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Medieval History/Medieval "Tax" & "Role of a Sheriff"


Good Afternoon,

I am trying to explain what "tax" is in the medieval times as well as the "role of a sheriff" to a child with a learning disability. This child is a visual learner. Can you recommend a website with pictures? and brief descriptions in simple terms?


Hi Marla,
A sheriff's job hasn't changed that much in the last 8-900 years. The sheriff was a law enforcement officer, usually at county level, or in England they call them shires. When he wasn't enforcing the law the sheriff carried out other instructions of the king like posting public notices, or summoning men to court because the king wanted to talk to them for some reason. Unlike today, when sheriffs are elected, in Medieval England sheriffs were appointed by the king. Sheriffs were usually wealthy and powerful men, probably farther up the social ladder than sheriffs are today.

Medieval governments would tax anything they could, any activity that people had to do and so would pay the tax because skipping the activity to save the tax just was not possible. And sheriffs were responsible for collecting taxes. Taxes included things like road and bridge tolls, or the sheriff might take a percentage of the harvest to feed the army with. Licensing fees were common taxes such as a fee to get married or to receive an inheritance, usually a percentage of the inheritance. There was usually a hefty fee to start up a new business.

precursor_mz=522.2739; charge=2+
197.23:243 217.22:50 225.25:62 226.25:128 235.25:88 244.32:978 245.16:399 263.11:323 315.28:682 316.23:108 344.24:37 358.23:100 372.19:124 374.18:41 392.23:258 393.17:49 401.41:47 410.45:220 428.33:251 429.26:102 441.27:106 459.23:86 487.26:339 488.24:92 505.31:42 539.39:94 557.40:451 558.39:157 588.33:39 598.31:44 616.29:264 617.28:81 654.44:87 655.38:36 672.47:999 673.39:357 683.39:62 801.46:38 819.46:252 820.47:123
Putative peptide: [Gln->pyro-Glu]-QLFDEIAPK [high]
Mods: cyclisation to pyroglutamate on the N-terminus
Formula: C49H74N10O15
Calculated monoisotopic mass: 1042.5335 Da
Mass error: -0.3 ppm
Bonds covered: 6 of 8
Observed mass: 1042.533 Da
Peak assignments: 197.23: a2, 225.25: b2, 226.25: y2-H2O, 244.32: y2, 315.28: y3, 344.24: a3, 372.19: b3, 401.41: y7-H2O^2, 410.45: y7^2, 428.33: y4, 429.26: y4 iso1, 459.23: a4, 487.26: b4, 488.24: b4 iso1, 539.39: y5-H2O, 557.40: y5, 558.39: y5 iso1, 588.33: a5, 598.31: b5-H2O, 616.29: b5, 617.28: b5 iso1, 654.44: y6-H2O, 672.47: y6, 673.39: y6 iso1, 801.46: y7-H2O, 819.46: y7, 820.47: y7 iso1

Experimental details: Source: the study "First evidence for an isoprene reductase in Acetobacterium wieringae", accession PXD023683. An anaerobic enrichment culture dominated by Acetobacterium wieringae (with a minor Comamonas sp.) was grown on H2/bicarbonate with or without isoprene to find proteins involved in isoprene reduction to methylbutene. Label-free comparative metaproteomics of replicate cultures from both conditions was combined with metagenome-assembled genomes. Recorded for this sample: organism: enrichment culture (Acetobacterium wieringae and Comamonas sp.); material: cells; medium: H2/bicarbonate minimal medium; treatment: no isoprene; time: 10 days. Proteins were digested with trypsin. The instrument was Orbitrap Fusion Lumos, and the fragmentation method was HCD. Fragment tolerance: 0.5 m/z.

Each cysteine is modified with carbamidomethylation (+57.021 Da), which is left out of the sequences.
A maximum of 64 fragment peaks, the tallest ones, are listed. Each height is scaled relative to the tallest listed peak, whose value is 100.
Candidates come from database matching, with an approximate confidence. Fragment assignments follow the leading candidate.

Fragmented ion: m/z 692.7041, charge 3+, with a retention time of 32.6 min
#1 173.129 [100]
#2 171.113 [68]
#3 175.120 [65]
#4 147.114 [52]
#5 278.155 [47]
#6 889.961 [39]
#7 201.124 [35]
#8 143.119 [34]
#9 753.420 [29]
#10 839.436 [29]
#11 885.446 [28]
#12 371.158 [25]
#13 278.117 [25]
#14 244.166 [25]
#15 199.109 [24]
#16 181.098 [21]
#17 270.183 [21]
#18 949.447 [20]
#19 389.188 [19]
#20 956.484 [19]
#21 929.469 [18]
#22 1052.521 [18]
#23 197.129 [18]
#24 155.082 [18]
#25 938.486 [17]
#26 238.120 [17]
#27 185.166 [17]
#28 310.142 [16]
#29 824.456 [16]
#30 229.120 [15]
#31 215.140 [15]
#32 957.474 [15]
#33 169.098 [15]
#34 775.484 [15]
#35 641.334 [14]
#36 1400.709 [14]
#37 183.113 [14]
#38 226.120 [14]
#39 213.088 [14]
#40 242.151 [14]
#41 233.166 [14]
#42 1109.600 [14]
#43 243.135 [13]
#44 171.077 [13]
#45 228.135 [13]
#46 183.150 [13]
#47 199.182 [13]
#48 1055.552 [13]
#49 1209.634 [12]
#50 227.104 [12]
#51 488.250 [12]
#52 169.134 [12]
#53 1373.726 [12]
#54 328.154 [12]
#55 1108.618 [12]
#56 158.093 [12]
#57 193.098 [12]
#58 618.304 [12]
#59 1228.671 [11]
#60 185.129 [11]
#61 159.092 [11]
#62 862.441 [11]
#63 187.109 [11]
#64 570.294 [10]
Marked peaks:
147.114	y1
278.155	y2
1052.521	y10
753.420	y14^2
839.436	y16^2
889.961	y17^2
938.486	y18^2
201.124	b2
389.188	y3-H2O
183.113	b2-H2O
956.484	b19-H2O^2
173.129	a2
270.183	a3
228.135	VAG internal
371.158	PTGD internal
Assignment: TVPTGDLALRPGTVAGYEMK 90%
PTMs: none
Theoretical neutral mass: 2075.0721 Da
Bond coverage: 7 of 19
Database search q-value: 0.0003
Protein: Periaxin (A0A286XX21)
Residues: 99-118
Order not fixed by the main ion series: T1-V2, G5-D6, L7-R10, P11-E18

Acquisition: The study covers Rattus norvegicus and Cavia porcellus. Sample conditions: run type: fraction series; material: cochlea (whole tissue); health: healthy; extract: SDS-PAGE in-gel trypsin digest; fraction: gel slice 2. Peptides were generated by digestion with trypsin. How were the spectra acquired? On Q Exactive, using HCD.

Images are a problem as what I found I could not verify were in the public domain.

Hope this helps,

Medieval History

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C.M. Aaron


I've been studying the early medieval period for almost 20 years. In particular, I've studied the fall of the Roman Empire, the barbarian invasions/migrations, early barbarian law codes, the early medieval church, technology of the period, military campaigns and tactics, and some of the early barbarian dynasties, especially the Merovingians in Gaul (France).


Twenty years of self study. I also write historical fiction of this era.

Bachelor's degree.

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